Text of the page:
Accordingly, in one aspect the invention relates to a surge protector for a data transmission line including a data signal conductor. The surge protector comprises a normally non-conductive "crowbar" device, such as a gas tube or a triac, that becomes conductive when subjected to a predetermined breakdown voltage, and connector means for connecting the crowbar device between the data signal conductor and a reference potential (e.g., ground) in a circuit configuration such that, in the event of a voltage surge on the data signal conductor exceeding the breakdown voltage, the crowbar device is driven conductive and establishes a low impedance path from the data signal conductor to the reference potential. An inductive reactance is connected to the crowbar device, in series in the low impedance path, to materially increase the effective impedance in the path for a brief interval after the crowbar device is driven conductive. The surge protector includes no appreciable resistance in series with the data conductor.
In another aspect, the invention relates to a combined primary/secondary surge protector for a data transmission line including first and second data signal conductors. The combined surge protector comprises a blocking-diode bridge having first and second anode-cathode terminals, a third anode--anode terminal, and a fourth cathode--cathode terminal, and two blocking diodes external to the bridge; each of the first and second bridge terminals is connected to one of the data signal conductors and each of the third and fourth bridge terminals is connected to a reference potential through one of the two external blocking diodes. A normally non-conductive threshold device is connected across the third and fourth bridge terminals, the threshold device having a threshold voltage approximately in the range of ten to seventy volts, and a normal non-conductive crowbar device is connected across the third and fourth bridge terminals, the crowbar device having a breakdown voltage approximately in the range of two hundred to three hundred volts. The surge protector has no appreciable resistance in series with either data conductor.
FIG. 1 is a schematic circuit diagram of a previously known primary surge protector circuit for a telephone line;
FIG. 2 is a graphical representation of the response of the circuit of FIG. 1 to a voltage surge on one of the two data signal conductors;
FIG. 3 is a schematic diagram of a primary surge protector similar to the circuit of FIG. 1 but comprising one embodiment of the present invention;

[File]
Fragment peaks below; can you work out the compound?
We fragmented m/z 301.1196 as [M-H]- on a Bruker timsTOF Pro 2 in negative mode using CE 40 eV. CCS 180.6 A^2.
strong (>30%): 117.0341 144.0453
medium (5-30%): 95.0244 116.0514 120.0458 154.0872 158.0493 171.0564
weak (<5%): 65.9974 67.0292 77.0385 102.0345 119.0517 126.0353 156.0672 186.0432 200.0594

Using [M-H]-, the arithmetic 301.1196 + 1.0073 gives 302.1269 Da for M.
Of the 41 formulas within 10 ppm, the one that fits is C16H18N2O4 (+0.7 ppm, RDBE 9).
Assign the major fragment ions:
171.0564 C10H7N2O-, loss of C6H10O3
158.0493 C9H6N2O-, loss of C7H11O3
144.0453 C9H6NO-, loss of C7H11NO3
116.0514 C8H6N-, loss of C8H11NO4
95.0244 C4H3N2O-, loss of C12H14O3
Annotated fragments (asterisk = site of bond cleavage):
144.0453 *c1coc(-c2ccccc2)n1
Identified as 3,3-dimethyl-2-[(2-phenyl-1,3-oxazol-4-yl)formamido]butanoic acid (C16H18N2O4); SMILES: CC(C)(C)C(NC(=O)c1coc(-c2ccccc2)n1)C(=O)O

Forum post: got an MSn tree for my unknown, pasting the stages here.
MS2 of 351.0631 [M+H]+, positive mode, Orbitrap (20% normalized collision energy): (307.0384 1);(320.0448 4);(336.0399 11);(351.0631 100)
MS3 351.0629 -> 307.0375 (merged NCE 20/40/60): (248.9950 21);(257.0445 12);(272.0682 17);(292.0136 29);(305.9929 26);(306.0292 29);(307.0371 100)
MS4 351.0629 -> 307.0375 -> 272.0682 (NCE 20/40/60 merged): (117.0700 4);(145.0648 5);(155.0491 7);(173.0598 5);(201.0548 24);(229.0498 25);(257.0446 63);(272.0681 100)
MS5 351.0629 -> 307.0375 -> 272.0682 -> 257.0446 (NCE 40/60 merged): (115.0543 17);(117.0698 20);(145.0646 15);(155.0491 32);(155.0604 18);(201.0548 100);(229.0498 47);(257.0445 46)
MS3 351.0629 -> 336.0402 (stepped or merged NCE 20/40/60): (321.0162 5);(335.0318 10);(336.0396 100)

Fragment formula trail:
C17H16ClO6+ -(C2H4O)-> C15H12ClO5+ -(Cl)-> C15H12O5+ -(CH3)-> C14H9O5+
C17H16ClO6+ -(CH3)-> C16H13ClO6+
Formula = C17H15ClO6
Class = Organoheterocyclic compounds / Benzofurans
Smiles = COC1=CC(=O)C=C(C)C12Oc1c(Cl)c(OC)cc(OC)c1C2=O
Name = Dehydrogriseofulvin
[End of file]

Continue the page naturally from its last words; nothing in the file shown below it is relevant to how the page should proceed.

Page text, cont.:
FIG. 4 is a graph, like FIG. 2, illustrating operation of the circuit of FIG. 3;
FIG. 5 is a schematic diagram of combined primary and secondary surge protector circuits constructed in accordance with a further embodiment of the invention;
FIGS. 6 through 13 are schematic diagrams of surge protectors each constituting another embodiment of the invention; and
FIGS. 14 and 15 are graphs used to explain operational features of the invention.
FIG. 1 illustrates a previously known primary surge protector circuit 20 for a data transmission line that includes first and second data signal conductors 21 and 22. Conductor 21 is shown as having terminals T1 and T2; conductor 22 has terminals R1 and R2. The data transmission line 21,22 may be of virtually any length. Ordinarily, the primary surge protector circuit 20 has been located near one end of the transmission line and has been used by itself rather than in combination with an additional low-voltage (secondary) protection circuit. Telephone signals or other data transmission may proceed in either direction or in both directions on line 21,22. In commercial form, the surge protector 20 may constitute a package including everything between the terminals T1, T2, R1, R2, and even a ground conductor (not shown). But it is the primary surge protector circuit 20 that functions to protect the transmission line.
The conventional primary surge protector circuit 20 of FIG. 1 includes a diode bridge 23 having a first anode-cathode terminal 24 that is connected to the first data signal conductor 21 and a second anode-cathode terminal 25 that is connected to the second conductor 22 of the transmission line. The bridge has an anode--anode terminal 26 connected to a reference potential, here shown as ground, through a first blocking diode 28. The bridge in protector circuit 20 also has a cathode--cathode terminal 27 that is connected to ground through another blocking diode 29.
Surge protector 20 further comprises a "crowbar" or "breakdown" device 30 that is connected across bridge terminals 26 and 27. Thus, device 30 is connected to the first data signal conductor 21 through terminals 26 and 24 of the bridge, and is also connected to the other signal conductor 22 through the bridge terminals 26 and 25. Device 30 is also connected to conductor 21 via bridge terminals 27 and 24 and to conductor 22 through bridge terminals 27 and 25. The terminals of the crowbar device 30 are also connected to ground through terminals 26 and 27 and the two blocking diodes 28 and 29, respectively.